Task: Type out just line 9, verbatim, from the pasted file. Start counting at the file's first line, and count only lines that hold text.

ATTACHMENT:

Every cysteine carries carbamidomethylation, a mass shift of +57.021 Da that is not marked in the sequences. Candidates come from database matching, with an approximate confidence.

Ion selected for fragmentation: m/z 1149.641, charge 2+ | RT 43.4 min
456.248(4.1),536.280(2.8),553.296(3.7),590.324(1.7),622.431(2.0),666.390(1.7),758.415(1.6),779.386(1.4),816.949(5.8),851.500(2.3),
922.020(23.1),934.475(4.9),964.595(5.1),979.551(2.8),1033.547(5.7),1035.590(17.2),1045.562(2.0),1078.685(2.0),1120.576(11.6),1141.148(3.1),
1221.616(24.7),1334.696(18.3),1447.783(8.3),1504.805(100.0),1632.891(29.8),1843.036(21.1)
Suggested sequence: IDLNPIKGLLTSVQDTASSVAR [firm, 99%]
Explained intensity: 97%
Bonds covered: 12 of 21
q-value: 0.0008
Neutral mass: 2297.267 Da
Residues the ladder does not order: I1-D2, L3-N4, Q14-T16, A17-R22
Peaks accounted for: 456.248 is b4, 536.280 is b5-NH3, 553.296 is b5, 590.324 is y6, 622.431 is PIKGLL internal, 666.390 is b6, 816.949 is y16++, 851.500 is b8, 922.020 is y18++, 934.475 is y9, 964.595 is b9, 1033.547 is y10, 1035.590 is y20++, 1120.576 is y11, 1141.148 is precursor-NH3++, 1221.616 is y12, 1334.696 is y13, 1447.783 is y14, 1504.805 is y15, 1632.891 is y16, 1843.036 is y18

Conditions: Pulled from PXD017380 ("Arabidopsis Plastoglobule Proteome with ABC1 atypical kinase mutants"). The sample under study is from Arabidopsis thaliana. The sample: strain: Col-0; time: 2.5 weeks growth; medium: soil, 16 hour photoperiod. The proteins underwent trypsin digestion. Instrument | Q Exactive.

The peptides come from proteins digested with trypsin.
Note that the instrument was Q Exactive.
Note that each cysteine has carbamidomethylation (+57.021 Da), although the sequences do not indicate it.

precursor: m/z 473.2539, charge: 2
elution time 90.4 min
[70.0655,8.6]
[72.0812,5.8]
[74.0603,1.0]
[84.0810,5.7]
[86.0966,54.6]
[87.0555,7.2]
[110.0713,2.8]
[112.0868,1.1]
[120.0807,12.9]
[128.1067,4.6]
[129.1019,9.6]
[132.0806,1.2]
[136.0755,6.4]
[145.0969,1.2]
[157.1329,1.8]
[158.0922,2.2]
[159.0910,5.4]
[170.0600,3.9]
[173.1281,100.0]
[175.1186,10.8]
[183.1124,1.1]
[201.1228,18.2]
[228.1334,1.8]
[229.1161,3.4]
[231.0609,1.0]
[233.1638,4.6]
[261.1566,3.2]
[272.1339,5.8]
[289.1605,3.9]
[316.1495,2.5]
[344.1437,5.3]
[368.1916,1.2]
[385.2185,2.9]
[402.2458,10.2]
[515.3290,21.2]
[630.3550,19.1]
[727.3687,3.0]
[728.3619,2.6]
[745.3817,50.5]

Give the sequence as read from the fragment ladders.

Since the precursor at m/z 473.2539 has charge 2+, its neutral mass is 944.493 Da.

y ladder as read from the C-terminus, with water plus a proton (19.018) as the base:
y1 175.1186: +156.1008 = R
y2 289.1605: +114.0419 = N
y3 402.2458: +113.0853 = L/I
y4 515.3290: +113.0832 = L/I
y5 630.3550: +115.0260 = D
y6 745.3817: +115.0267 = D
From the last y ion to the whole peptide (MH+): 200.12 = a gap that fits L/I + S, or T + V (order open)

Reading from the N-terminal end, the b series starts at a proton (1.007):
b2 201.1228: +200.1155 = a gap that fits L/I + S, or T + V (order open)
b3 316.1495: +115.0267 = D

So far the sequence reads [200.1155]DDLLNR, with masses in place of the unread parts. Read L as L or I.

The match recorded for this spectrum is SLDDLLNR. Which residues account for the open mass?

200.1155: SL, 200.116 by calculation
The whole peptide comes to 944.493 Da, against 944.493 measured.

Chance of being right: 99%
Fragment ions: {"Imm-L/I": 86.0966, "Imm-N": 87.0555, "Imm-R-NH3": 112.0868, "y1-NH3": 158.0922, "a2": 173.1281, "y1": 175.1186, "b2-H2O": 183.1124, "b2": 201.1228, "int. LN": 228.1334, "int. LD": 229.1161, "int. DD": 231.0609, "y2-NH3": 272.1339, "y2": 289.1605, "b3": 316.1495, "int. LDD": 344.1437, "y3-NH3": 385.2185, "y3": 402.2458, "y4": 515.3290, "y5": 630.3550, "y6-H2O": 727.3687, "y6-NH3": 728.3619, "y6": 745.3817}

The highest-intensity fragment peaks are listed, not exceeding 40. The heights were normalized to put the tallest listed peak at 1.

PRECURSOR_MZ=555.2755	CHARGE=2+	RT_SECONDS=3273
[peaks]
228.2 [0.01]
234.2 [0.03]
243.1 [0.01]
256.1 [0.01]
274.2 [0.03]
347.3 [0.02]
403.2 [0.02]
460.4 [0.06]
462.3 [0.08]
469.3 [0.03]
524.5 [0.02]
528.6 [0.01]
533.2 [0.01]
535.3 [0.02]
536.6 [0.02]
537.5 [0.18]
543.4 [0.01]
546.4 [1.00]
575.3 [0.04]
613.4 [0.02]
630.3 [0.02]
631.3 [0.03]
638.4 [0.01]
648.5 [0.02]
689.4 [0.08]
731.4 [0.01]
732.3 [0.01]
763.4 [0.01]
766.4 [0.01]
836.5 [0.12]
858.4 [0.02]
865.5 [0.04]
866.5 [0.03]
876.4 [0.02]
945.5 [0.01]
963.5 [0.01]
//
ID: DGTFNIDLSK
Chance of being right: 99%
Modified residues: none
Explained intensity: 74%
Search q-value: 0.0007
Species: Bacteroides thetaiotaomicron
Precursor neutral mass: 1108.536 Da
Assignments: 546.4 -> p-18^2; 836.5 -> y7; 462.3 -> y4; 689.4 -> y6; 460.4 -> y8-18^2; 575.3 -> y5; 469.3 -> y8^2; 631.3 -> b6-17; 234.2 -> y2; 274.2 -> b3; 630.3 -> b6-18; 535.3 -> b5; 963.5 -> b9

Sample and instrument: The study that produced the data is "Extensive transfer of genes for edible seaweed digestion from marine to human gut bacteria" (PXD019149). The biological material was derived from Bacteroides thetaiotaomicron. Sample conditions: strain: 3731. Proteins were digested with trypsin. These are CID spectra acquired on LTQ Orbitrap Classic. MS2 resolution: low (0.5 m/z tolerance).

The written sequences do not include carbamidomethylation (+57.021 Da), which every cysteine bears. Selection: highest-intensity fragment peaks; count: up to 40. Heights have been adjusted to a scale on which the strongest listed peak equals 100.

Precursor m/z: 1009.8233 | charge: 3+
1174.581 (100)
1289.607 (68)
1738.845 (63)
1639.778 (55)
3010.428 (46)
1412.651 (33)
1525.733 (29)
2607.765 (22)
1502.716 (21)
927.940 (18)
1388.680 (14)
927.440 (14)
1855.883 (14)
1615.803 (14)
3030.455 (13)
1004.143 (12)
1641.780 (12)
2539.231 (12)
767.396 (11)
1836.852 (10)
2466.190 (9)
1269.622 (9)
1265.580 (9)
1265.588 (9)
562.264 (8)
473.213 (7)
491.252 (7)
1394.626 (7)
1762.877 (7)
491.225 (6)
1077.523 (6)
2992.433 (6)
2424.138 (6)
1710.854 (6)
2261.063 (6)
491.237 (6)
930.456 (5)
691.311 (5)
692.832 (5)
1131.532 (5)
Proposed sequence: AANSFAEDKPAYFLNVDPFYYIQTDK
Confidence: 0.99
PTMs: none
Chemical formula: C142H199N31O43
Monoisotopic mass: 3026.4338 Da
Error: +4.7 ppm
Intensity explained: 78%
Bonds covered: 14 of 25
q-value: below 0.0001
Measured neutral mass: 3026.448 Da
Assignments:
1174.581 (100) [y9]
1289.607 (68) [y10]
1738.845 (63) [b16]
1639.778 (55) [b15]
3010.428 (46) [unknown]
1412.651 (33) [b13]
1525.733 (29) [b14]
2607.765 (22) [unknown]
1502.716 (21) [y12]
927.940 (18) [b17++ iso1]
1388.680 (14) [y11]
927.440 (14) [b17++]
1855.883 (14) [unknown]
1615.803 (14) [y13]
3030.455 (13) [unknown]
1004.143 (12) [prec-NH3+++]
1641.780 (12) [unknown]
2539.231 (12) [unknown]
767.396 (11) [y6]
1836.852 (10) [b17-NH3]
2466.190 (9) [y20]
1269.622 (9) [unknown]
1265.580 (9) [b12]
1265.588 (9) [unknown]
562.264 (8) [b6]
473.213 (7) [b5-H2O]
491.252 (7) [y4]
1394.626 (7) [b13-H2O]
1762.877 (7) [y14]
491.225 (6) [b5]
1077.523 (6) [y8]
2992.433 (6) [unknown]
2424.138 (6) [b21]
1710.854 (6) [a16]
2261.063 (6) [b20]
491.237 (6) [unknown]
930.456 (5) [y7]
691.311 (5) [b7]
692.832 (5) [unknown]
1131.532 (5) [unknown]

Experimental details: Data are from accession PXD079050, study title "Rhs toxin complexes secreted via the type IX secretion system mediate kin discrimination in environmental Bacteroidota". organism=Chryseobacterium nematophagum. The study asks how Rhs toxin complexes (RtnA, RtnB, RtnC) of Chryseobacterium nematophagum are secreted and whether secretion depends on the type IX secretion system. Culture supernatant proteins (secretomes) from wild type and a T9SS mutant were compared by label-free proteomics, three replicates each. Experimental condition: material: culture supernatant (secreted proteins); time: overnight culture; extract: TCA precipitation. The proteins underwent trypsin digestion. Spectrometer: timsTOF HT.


q-value: 0.0008